That said, today’s is flooded with plenty of Rich Client technologies aimed at enhancing or replacing our familiar technologies. I will present here only technologies that keep the single point of deployment paradigm (clustering excluded), meaning applications should be able to update (or be updated) quickly and painlessly.
The following picture is a shot at classifying presentation layer technologies in the Java ecosystem. Notice that some may be used in other ecosystems too since they are technology neutral from a server point of view.
Words of advice:
- this typology tries to dispatch very different technologies into cleanly separate categories. As such, some are more artificial than others. Moreover, some techs may legitimately belong to more than one category
- don’t hold it against me if your favorite tech isn’t shown above. I have not a complete knowledge of a very moving and innovating landscape
On the right wing, we see technologies that represent a real evolution of the client. They all run over a virtual machine installed on the client computer.
From there, the main difference is whether the application is displayed through the browser or directly. The former are still somehow tied to the browser, such as Java Applets **, Flex that use the Flash plugin or even Firefox plugins. Each of them has a standalone equivalent.
The latter represent a new frame of mind where applications are clearly distinct from sites and are available separately from the tool used to browse sites. Apart from Air that is inspired by the JVM but with higher level considerations, two technologies are worth noting:
- The JNLP file format, which is an external deployment descriptor available on the web for any Java application. Implementations include Java Web Start, Sun’s solution and an OpenSource alternative which is no more maintained, NetX. Both have the ability to read the JNLP in order to download, deploy and run the described application. They both use the JVM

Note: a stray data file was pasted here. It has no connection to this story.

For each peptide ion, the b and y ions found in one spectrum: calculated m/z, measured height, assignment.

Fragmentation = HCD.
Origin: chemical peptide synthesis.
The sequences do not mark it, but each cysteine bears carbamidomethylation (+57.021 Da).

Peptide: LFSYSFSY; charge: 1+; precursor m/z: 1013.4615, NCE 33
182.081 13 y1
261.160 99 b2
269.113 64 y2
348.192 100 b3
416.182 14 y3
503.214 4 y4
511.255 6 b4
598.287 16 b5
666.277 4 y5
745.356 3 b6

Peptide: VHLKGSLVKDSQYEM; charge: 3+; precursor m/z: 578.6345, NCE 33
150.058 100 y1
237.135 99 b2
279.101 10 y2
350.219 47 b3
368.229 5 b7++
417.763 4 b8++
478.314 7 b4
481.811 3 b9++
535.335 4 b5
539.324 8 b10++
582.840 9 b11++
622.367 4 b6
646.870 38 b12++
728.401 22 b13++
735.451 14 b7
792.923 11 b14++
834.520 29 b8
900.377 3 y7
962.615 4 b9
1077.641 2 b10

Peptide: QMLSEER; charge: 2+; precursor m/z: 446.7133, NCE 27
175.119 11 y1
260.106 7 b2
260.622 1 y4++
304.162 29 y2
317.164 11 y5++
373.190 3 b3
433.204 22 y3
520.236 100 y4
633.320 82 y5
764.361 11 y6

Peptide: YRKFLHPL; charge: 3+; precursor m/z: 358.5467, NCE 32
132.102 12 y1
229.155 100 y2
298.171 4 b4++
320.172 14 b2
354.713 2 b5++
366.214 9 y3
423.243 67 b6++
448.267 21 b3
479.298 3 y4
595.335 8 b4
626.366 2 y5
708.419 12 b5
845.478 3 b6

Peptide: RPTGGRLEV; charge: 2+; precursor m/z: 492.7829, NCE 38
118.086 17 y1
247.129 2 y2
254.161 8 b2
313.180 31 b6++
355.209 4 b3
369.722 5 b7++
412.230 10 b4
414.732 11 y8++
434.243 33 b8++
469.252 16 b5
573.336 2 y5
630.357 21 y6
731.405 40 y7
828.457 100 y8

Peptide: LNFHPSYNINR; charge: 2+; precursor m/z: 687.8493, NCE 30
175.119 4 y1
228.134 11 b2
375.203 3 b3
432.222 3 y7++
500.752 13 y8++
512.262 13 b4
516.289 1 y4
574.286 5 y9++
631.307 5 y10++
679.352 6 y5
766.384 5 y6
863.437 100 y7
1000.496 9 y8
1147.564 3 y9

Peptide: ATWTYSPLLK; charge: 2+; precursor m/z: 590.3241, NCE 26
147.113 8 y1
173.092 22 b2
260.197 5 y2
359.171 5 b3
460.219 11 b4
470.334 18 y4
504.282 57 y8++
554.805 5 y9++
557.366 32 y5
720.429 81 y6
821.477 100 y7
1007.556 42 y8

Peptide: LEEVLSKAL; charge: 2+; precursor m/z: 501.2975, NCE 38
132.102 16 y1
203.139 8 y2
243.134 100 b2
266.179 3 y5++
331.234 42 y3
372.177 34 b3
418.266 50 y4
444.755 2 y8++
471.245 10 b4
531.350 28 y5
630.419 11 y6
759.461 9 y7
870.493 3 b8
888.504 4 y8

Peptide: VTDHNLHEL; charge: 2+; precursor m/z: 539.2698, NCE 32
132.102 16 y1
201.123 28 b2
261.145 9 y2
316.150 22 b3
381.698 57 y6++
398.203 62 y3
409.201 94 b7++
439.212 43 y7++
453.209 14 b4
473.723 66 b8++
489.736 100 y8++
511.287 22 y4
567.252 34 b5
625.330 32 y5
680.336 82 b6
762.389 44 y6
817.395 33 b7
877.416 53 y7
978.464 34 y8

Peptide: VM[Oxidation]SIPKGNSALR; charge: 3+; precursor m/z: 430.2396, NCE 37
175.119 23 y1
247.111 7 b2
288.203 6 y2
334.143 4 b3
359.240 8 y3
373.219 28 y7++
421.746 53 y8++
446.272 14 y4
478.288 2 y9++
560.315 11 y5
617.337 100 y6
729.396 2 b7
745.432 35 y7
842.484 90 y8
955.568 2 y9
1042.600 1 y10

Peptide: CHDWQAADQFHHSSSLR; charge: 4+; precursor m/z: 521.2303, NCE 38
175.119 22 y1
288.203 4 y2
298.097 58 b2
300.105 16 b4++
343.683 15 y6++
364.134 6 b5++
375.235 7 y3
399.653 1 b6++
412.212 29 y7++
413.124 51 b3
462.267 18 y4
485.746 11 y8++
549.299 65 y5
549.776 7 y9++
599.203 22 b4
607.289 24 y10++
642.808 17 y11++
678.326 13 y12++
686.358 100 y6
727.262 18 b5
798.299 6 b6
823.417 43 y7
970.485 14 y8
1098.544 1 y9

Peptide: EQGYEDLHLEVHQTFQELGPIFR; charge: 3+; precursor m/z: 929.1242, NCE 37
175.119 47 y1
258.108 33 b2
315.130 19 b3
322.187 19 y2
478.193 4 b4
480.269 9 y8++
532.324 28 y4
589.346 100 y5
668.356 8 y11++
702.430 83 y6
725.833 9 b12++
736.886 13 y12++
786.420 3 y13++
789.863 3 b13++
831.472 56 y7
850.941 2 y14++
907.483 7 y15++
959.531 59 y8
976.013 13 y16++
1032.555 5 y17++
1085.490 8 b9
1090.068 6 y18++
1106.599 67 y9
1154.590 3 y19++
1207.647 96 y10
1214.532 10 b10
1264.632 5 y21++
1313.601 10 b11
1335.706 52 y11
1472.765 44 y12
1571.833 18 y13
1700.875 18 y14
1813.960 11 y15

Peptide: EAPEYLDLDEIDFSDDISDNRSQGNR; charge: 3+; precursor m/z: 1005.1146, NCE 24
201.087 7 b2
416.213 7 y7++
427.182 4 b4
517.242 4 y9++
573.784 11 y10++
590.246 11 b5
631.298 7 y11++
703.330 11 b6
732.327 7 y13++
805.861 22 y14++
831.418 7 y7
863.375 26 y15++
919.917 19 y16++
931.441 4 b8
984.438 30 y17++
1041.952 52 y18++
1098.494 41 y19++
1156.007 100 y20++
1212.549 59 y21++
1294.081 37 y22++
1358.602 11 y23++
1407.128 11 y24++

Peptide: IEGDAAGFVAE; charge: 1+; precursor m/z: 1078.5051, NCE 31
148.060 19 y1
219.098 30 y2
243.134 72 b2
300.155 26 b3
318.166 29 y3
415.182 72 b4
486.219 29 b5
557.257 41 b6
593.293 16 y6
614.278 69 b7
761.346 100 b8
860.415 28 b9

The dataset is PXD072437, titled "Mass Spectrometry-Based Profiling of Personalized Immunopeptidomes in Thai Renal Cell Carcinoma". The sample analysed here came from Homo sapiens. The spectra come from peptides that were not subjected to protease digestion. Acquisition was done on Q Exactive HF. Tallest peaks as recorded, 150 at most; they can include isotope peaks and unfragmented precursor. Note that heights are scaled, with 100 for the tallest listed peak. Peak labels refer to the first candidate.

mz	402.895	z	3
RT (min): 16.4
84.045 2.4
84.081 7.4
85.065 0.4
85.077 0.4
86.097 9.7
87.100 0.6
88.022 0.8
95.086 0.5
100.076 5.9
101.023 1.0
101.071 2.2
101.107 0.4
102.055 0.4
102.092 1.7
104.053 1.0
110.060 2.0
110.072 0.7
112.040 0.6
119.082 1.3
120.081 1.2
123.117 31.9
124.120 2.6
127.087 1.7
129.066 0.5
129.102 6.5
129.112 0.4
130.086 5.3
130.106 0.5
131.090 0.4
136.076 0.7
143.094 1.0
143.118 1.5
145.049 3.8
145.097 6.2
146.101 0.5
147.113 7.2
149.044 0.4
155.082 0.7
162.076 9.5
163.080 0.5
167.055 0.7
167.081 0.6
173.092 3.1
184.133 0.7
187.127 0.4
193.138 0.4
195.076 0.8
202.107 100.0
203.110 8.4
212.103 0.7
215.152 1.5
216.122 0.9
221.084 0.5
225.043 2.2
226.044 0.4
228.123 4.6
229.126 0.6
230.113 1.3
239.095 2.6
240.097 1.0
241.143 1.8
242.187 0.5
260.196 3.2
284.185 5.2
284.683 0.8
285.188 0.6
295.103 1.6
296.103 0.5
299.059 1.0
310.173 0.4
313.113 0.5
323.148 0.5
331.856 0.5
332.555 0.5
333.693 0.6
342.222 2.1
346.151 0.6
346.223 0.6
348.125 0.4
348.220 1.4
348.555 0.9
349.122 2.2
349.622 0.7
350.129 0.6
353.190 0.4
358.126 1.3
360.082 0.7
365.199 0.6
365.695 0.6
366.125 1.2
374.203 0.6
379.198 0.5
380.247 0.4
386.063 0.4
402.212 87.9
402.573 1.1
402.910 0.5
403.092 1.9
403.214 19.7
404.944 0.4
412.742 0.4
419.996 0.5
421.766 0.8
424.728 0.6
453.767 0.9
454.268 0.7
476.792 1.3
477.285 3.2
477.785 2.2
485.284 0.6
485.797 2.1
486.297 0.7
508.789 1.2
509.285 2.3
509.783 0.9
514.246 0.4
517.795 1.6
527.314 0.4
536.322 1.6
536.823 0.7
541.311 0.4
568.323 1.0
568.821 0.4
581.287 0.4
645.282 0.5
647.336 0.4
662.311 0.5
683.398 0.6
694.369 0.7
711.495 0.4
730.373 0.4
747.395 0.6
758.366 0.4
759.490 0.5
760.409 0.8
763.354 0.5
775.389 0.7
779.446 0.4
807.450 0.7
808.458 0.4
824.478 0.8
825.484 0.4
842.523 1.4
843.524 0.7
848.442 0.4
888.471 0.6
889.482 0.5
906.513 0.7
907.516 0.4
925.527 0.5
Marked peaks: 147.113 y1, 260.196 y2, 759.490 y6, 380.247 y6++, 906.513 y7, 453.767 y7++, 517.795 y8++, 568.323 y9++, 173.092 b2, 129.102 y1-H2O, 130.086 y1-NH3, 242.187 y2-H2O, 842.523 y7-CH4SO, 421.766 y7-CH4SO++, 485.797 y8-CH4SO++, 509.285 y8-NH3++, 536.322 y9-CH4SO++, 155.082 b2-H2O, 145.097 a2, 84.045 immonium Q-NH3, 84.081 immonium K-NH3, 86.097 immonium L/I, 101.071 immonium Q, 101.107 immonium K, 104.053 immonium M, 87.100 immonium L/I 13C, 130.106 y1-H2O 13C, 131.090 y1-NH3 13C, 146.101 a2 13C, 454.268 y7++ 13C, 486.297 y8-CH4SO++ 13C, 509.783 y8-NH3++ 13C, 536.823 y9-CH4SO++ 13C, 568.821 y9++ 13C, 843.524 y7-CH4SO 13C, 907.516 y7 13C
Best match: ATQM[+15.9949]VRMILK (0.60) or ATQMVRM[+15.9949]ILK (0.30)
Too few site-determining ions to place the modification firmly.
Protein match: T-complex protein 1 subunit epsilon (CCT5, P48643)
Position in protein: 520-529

- Eclipse Rich Client Platform, which is a basis to create applications upon. Such applications can have the ability to update themselves virtually for free: only declarative use of such a feature is needed. Eclipse RCP also uses a JVM to run
On the left wing, we have technologies that want to enhance the current HTTP - HTML - DOM - ECMAScript - CSS stack. This branch is dependent on the browser’s implementation of the previous technologies specifications, especially ECMAScript. The main subdivision criterion is how the files are generated:
- the first branch manipulates DOM on the client side. This is the domain of ECMAScript with products such as jQuery, Dojo and others.
With all these technologies available, I think now is the right time for an enterprise to consider what rich client tech to use since the HTML paradigm is at an end and there are plenty (too much?) to choose from.
Five or so years ago, when doing Java development, you automatically choosed Struts. Nowadays, the question needs to be asked. But first, what criteria shall be used in order to evaluate the solution(s)? IMHO, these criteria shouldn’t all be technically oriented. The provider or the licence type are equally important because the durability is at the heart of the matter: some IS are built to last with 10 years in mind! The solution chosen will become the company’s standard, so it is a matter of investment and nobody likes wasting money, shareholders even less.
* In the rest of the post, AJAX will be the catchall word for both true AJAX and AJAJ (with JSON instead of XML)
** It it my personal opinion that applets, despite technical drawbacks, were years ahead of their time and for this reason, didn’t catch on. The Apache Pivot project is a framework built upon Applet